There was a certain energy in that room and it created a type of genuine happiness that I had forgot existed and now thanks to all of you, I will never forget it. I was very sorry to hear about your friend, Rahima, and I couldn't help but to cry when you told us about her. I believe for all of you to still be able to perform and to dedicate the performance to her showed incredible strength and dedication to one another. That is something that all of us need to see since we are all facing certain hardships in here together. I feel like drawing you a card and writing you a letter is not enough but it's all I can do so please just know that we all appriciate you and hope to see you again.
P.S. I'm interested in learning your songs and the meaning behind them...they seem very good for the soul."
|View from the Brown House|
Feb. 2, 2012
|Feb. 24, 2012 - photo by Roger Katz|
While Seietsu was the master of Engaku in Kamakura he required larger quarters, since those in which he was teaching were overcrowded. Umeza Seibei a merchant of Edo, decided to donate five hundred pieces of gold called ryo toward the construction of a more commodious school. This money he brought to the teacher.Both accounts were offered in response to the hangup I have felt in recent days about being the recipient of so much kindness, or more to the point, needing so much help. Literally hundreds of people have been engaged with helping me help Rahima—cleaning, organizing, moving (twice already!), singing, praying, giving rides, cooking—over the course of her cancer diagnosis and treatment, her recuperation from the broken hip, and right up to the present. The way the community rallied in her final days was breathtaking.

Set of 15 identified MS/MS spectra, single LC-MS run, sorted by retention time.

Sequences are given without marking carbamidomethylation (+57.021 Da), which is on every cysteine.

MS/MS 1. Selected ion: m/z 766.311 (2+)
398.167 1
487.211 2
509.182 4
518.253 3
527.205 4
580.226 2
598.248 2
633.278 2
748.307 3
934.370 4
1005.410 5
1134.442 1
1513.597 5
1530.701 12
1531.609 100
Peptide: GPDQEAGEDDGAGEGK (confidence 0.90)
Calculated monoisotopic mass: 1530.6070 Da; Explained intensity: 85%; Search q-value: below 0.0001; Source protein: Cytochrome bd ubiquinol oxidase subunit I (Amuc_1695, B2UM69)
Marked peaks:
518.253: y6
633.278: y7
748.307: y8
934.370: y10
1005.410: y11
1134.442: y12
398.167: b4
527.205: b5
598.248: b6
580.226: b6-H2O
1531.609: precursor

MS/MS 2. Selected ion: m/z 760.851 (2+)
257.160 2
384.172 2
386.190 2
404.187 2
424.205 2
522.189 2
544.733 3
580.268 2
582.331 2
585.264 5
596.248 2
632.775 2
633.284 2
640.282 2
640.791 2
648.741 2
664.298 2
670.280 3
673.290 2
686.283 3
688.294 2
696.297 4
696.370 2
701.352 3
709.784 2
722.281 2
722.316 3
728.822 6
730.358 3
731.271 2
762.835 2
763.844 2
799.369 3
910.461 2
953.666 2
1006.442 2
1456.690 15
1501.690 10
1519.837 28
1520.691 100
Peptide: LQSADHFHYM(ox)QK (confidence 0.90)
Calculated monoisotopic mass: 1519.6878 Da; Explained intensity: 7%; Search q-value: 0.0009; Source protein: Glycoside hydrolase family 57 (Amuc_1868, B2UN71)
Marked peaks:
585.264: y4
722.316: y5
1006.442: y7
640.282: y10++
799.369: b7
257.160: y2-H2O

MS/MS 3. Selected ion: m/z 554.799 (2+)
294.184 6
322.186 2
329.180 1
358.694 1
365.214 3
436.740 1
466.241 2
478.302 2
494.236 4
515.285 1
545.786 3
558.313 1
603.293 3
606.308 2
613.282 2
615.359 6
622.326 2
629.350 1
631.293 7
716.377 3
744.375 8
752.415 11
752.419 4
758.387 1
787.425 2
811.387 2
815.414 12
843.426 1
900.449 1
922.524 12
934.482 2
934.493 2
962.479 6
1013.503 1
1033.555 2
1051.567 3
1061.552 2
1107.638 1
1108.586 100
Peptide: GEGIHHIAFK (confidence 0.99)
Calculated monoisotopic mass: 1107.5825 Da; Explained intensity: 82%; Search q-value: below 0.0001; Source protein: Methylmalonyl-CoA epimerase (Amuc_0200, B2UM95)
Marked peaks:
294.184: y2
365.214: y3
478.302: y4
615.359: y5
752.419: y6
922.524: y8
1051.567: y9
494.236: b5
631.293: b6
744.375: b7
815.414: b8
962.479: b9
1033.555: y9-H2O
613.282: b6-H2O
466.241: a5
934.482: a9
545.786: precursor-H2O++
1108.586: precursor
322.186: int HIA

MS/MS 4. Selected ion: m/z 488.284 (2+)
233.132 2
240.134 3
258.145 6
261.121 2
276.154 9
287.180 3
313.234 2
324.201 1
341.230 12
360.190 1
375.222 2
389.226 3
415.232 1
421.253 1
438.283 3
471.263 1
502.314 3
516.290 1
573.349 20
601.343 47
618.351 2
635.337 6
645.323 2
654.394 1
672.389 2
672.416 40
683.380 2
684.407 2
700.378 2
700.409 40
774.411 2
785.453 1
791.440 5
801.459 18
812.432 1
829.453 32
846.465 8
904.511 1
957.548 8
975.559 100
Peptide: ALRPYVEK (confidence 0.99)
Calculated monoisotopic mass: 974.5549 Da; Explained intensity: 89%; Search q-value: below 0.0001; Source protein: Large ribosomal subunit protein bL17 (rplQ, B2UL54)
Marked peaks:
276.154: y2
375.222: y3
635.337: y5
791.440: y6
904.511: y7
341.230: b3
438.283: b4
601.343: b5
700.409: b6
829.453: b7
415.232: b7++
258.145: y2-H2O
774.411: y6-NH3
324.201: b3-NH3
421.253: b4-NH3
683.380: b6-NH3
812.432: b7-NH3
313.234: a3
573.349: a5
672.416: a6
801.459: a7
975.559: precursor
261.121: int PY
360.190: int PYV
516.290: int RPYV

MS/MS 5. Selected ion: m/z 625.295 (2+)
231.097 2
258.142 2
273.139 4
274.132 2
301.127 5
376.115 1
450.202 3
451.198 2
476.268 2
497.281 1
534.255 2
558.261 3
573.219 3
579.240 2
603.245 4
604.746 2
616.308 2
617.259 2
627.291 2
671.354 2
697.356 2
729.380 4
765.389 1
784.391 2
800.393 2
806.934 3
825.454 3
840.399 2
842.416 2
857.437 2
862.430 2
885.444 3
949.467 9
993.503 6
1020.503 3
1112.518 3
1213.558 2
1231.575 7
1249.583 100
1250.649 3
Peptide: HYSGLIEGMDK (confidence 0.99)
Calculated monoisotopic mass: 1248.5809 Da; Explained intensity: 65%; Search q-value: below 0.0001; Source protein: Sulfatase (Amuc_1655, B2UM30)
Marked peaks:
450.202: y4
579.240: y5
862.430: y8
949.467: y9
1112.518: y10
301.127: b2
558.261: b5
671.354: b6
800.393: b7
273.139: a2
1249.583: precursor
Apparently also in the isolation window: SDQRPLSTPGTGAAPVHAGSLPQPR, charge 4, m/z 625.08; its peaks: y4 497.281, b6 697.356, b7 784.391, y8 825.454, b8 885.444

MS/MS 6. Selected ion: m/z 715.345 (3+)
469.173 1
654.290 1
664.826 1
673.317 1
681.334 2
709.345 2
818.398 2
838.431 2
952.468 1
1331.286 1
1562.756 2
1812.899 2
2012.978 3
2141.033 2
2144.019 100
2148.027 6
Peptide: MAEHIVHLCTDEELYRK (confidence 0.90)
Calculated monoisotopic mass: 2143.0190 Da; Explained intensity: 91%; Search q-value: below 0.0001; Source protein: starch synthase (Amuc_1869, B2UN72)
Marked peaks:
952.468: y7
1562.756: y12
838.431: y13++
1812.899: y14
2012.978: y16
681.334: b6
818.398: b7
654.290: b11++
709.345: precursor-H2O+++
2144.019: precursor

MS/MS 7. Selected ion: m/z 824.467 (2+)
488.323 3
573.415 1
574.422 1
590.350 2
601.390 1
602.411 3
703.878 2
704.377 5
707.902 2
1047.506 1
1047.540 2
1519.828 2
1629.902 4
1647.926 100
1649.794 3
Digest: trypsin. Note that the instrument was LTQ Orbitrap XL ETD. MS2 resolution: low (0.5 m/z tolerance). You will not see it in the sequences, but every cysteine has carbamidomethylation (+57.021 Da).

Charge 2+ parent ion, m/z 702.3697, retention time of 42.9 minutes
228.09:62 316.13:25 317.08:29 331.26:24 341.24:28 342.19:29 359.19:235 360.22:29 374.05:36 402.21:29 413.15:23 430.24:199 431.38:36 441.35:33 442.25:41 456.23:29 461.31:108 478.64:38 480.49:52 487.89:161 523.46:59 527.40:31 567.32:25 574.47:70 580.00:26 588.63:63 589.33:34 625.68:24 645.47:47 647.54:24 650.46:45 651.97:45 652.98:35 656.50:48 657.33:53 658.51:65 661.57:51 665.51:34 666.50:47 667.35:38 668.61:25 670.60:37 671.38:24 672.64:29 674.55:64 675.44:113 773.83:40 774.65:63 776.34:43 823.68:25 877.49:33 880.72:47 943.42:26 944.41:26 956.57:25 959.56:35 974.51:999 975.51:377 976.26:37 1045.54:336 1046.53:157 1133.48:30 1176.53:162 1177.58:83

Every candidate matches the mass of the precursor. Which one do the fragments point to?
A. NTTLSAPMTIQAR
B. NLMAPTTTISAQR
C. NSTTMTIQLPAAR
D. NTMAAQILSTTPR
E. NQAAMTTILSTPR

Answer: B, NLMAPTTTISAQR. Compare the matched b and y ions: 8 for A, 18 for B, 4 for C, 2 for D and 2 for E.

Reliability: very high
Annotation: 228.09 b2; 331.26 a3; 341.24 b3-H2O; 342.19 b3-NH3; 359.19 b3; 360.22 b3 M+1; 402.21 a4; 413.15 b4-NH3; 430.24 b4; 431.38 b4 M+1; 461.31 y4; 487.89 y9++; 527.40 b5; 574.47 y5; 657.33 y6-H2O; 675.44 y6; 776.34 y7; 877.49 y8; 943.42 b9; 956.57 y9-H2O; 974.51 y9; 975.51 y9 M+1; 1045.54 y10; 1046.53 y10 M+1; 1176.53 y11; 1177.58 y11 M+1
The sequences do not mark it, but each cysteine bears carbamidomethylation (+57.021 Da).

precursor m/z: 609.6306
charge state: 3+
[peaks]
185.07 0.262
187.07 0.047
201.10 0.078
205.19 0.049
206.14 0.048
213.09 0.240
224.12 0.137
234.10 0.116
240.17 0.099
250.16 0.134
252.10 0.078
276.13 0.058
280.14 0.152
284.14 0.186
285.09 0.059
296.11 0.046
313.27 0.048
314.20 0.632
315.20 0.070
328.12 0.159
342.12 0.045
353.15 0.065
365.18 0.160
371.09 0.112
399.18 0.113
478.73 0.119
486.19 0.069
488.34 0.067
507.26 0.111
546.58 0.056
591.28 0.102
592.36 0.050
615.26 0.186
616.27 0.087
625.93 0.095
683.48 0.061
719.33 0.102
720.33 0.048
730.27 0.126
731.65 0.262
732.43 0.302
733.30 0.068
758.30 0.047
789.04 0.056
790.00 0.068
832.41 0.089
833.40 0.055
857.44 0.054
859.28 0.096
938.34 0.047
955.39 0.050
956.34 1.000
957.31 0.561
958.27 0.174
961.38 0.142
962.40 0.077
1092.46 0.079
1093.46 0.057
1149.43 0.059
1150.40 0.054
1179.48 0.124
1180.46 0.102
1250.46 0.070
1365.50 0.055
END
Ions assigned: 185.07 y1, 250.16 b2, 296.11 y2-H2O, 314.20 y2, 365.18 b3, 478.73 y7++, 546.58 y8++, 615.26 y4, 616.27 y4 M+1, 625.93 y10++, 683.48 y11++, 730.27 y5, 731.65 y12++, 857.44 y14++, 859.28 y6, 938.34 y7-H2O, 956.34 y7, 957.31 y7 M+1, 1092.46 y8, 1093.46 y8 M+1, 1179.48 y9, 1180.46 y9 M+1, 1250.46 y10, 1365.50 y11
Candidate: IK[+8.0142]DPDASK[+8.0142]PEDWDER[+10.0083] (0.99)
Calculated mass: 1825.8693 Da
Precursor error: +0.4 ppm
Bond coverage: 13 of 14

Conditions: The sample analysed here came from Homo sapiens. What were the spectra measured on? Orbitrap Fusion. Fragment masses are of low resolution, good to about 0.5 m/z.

Seisetsu said: "All right. I will take it."
Umezu gave Seisetsu the sack of gold, but he was dissatisfied with the attitude of the teacher. One might live a whole year on three ryo, and the merchant had not even been thanked for five hundred.
"In that sack are five hundred ryo," hinted Umeza.
"You told me that before," replied Seisetsu.
"Even if I am a wealthy merchant, five hundred ryo is a lot of money," said Umezu.
"Do you want me to thank you for it?" asked Seisetsi.
"You ought to," replied Umeza.
"Why should I?" inquired Seisetsu. "The giver should be thankful."
|62 Haywood Street|
Sometimes this seems so hard (and the probability of my dying anyway, so clear) that I think, hey, screw all this. I think I will just take it easy, eat what I want and go more easily toward death.This proved to be Rahima's final journal entry. We returned home to Greenfield, Massachusetts, and the symptoms of her metastatic breast cancer intensified, mainly overall weakness and diminishing capacity to breathe. She had her sign. Rahima died at home at 10:54 P.M. on Tuesday, March 27, 2012. We are still in the afterglow of a community memorial service that was held yesterday. In the summer, her ashes will be scattered in the sea at her "mermaid put-in spot" in Scituate, Massachusetts where she was raised.
And then it all shifts again and I dream about marrying Andy, having a long and active life, seeing my children get married, having grandchildren.
And then that becomes a tidal wave crashing over me, telling me that it's a fool's dream.
Two things seem clear (beyond wanting to live — which is also clear).
- I need some joy to my days — whether I am doing the program or not.
- I want some clarity soon. I am praying for it. Either a turning in my health improving OR a clear sign that death is coming.